California renewables policies outpacing infrastructure

The state with the most aggressive climate and clean energy standard needs to slow down until planned transmission development can catch up with the growth in wind and solar energy needed to meet the expectations of consumers and politicians.

Bob Foster, mayor of Long Beach, California and chair of the California Independent System Operator and retired chair of Southern California Edison, which offers a unique perspective, to say the least, (spoke) at the concluding event of the fourth EnergyBiz Leadership Forum near Washington, D.C. The forum is sponsored by Energy Central’s EnergyBiz Magazine.

California’s renewable portfolio standard (RPS) of 33% by 2020, which the state will meet. Foster said some in the state would prefer to have an RPS of 40% to 50%.

“What we really need is time to catch our breath to deal with what we have,” Foster said.

Foster said the transmission system can deal with the changes in the short run, but further acceleration could create additional issues.

The California grid is more unstable than it was before, while demands caused by large penetrations of intermittent wind and solar are increasing under its mandate.

An example occurred when 600 MW of wind dropped off 30 minutes before it was expected, potentially creating a stress on reliability. Another minefield is that a misinformed public thinks renewable energy is cheaper than it is.

“We’ve got to do it right, so that if public expectations fail to meet the reality then it will be very detrimental to renewable energy not only in the rest of the United States but around the world,” Foster said.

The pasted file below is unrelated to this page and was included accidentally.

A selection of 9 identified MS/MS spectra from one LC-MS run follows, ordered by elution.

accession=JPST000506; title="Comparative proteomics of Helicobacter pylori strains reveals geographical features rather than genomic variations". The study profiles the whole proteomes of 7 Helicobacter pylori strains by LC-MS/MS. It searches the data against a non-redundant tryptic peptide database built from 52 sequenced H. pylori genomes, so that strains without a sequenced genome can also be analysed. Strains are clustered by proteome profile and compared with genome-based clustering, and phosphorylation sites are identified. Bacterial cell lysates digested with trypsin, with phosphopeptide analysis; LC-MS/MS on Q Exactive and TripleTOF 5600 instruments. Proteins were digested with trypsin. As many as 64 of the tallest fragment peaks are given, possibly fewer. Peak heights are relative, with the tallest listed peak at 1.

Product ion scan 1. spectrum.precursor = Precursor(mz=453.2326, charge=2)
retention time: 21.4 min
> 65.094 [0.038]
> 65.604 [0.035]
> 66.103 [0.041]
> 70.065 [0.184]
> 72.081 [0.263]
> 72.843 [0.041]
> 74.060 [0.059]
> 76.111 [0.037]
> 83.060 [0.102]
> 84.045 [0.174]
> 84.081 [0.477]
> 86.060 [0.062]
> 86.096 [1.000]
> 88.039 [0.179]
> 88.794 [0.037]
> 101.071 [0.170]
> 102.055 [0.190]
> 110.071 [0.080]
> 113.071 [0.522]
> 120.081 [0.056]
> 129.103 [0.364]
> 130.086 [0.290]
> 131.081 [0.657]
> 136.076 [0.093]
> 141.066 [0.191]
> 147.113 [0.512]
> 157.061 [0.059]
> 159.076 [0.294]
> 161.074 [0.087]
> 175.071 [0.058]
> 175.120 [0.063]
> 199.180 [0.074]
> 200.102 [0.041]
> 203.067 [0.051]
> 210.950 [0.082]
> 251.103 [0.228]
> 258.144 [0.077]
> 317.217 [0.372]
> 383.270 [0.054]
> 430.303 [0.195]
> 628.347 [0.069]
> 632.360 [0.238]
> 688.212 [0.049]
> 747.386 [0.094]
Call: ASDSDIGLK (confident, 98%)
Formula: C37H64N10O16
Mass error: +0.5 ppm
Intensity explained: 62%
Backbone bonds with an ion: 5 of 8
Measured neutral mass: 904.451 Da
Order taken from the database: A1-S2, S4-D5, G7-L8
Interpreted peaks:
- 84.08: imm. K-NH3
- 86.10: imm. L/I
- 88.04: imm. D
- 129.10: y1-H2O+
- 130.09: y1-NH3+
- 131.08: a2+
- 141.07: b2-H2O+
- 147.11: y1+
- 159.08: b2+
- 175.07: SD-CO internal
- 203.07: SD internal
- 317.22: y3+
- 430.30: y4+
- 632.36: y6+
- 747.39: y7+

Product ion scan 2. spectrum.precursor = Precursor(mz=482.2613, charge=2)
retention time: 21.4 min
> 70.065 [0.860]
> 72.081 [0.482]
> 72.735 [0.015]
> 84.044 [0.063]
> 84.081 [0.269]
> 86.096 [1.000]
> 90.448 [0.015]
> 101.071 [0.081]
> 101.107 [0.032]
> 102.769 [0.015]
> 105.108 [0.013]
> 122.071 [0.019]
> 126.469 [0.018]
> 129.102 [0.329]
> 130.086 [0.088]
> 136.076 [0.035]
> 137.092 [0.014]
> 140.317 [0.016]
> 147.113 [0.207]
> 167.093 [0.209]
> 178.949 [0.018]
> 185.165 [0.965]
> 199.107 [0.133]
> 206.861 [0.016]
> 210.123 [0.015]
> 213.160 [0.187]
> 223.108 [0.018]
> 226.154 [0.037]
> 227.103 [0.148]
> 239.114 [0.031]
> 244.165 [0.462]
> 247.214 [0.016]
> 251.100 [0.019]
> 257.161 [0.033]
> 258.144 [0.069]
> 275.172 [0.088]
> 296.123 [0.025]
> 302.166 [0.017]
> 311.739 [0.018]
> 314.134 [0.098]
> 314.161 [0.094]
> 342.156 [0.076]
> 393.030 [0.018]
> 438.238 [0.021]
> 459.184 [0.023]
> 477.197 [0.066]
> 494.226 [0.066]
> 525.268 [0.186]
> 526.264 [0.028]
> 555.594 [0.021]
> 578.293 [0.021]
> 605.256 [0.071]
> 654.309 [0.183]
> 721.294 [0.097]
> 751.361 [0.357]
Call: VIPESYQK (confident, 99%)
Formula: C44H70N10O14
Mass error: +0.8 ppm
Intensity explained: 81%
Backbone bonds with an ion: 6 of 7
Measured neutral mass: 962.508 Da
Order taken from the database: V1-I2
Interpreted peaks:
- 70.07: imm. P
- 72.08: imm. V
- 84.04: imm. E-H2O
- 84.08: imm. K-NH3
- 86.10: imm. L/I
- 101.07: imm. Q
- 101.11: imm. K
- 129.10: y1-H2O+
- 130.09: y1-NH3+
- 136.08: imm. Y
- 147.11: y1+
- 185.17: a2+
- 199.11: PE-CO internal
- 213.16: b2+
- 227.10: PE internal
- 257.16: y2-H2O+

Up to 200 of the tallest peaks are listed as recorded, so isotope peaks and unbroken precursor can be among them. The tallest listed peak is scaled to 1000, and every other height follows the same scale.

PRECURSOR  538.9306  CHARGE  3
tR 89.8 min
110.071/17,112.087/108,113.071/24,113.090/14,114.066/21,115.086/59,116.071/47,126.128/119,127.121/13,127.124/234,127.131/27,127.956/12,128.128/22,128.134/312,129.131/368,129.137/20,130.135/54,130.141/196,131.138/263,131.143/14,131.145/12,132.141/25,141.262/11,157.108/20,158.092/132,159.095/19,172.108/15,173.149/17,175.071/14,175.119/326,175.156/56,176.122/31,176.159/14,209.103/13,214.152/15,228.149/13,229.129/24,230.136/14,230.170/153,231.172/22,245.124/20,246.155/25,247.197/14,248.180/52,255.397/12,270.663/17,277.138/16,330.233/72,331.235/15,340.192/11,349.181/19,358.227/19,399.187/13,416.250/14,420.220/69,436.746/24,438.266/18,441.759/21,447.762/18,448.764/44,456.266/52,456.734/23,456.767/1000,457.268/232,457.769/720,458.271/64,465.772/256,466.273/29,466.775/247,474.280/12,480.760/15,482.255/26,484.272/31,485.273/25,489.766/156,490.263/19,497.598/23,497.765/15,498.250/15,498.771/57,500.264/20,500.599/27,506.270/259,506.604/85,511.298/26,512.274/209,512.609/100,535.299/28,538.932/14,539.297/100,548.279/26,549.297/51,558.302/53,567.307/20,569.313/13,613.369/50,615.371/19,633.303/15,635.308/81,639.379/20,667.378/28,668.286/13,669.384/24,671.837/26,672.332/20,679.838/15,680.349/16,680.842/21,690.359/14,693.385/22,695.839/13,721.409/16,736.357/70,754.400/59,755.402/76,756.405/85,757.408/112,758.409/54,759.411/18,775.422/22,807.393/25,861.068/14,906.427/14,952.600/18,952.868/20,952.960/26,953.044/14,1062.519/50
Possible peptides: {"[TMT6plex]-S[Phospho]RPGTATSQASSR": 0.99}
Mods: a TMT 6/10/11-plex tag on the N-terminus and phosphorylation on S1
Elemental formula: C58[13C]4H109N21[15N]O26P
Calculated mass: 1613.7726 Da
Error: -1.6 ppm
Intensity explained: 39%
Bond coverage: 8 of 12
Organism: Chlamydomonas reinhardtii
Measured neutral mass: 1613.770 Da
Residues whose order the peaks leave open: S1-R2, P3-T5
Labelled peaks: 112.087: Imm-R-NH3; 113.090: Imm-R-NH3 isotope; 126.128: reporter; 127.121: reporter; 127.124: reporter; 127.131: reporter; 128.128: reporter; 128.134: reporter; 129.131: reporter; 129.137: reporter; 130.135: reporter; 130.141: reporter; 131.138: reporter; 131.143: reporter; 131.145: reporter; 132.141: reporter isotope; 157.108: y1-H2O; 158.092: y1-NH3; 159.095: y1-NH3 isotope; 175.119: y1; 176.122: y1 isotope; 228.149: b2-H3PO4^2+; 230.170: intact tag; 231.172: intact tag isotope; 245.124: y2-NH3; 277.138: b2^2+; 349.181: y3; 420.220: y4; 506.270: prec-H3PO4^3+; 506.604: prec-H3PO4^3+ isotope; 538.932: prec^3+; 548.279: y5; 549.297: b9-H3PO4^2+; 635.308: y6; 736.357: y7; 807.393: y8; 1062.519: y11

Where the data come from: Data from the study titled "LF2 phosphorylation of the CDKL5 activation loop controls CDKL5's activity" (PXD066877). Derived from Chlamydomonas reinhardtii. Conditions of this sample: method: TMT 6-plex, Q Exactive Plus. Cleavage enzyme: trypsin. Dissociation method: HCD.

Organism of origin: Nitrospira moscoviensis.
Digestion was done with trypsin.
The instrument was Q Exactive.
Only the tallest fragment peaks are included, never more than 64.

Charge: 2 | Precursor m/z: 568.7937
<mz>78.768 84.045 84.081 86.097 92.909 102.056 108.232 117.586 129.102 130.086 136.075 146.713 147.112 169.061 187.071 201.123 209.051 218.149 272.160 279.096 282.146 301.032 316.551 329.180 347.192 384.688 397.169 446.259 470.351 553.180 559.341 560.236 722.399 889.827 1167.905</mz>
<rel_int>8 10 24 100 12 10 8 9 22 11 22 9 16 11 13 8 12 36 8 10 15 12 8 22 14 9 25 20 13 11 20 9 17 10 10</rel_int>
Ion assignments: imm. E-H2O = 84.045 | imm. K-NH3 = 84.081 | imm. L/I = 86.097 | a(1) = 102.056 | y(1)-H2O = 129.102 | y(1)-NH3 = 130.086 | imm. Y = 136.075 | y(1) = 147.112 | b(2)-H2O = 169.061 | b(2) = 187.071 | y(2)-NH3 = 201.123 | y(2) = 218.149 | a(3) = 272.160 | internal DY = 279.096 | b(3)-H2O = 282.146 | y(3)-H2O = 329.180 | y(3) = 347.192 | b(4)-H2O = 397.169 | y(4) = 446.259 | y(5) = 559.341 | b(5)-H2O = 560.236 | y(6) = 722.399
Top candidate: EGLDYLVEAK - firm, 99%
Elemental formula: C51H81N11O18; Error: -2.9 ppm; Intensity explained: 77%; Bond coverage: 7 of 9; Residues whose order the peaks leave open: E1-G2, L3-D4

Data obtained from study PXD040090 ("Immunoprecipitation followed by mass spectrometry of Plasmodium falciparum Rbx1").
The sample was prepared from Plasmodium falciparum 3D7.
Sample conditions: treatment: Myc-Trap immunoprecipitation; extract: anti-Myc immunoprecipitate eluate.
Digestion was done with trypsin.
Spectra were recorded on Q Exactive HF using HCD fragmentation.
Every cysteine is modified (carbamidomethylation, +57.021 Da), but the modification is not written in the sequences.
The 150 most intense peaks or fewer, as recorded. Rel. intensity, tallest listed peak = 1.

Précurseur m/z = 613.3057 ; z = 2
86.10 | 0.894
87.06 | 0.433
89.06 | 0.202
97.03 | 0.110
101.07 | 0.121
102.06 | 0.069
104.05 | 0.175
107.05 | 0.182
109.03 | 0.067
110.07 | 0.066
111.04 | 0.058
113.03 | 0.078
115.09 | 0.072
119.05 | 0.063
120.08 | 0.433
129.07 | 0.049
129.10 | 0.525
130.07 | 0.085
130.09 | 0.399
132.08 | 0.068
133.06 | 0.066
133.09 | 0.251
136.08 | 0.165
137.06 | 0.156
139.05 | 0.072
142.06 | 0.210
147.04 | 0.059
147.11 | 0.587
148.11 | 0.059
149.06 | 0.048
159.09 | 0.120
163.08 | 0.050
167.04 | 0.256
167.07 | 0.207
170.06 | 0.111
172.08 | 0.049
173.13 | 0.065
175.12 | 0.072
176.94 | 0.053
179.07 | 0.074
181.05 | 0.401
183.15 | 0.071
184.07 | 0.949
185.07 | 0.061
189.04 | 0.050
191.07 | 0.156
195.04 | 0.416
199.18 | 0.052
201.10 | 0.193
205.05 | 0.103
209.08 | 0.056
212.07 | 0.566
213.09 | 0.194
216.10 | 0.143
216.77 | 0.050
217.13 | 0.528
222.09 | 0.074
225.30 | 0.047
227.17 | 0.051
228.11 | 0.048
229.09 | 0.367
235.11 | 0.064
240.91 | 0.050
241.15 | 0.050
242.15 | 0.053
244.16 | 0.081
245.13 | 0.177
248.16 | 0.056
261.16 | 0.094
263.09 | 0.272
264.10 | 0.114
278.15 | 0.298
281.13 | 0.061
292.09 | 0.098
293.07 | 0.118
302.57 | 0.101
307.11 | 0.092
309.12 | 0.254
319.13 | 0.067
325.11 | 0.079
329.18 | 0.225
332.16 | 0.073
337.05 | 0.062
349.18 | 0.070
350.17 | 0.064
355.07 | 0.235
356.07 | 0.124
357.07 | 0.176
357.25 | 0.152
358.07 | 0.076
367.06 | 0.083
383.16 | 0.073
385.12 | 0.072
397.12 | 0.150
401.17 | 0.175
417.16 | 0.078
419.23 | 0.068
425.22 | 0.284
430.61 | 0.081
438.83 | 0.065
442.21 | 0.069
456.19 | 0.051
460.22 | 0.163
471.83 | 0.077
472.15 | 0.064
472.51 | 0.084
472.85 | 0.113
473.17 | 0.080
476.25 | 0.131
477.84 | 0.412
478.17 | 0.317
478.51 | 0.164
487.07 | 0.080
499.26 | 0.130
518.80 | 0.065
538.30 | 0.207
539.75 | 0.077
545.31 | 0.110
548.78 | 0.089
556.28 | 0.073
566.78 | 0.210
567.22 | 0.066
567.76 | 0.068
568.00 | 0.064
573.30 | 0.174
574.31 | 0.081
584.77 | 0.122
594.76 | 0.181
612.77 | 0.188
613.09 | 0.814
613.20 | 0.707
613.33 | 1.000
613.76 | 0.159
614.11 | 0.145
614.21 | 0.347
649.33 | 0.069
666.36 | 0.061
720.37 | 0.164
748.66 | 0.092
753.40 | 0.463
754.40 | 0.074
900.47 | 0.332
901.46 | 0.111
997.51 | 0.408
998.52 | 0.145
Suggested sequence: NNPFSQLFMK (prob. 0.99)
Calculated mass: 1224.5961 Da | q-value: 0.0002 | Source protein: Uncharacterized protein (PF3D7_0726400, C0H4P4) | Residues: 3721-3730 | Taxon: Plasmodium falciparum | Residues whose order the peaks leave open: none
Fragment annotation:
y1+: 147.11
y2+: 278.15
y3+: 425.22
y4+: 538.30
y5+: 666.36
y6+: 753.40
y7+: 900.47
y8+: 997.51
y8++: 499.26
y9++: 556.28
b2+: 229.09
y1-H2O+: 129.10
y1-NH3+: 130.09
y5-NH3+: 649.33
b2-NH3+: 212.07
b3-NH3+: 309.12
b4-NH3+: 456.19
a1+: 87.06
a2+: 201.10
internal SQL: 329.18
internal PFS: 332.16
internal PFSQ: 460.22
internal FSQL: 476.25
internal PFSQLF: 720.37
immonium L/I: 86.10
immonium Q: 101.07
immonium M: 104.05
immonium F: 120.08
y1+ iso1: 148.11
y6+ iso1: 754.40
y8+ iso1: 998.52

The need for additional ramping resources, combined-cycle natural gas, creates its own set of issues. With plants running at low levels for ramping up and down on short time cycles, the possibility exists that the carbon emissions could actually increase with greater renewables penetration.

He added that the residents may see a pause in carbon regulations in California as Governor Jerry Brown is concerned about the impact on prices.

That “30,000-foot view” of energy policy and emerging technologies concluded the event, “Harnessing Disruption,” as the theme of this year’s EnergyBiz Leadership Forum, as most discussions were dominated by the emergence of cheap natural gas.

Another panelist, Byron Dorgan, retired Democratic senator from North Dakota, said that generation will continue to become cleaner.

“There will be a national renewable or a clean energy standard at some point. It won’t be 30% like California, but it will happen,” he said.

But a price on carbon may eventually come, but political inaction burdens utilities with uncertainty.

Raymond L. Orbach, the founding Director of The University of Texas at Austin’s Energy Institute, said a key to renewables integration and acceptance is improved storage, which may be coming.

“In battery storage we’re looking at 10 times the capacity of lithium ion batteries for essentially the same price,” he said.

In earlier comments on the program by John Rowe, the just-retired CEO of Exelon, he reiterated the disruptive changes that cheap gas has had on the power sector.

While gas is the fuel of choice today, nuclear power could be “decades away” due to the Fukushima disaster. “Nuclear, wind and solar aren’t economic today but could be later on,” he said.

“The political decision is for more wind. The economic one is for more gas,” Rowe said. He expects economics will win the day.

But economics, policies and reality on the ground move on their own independent tracks.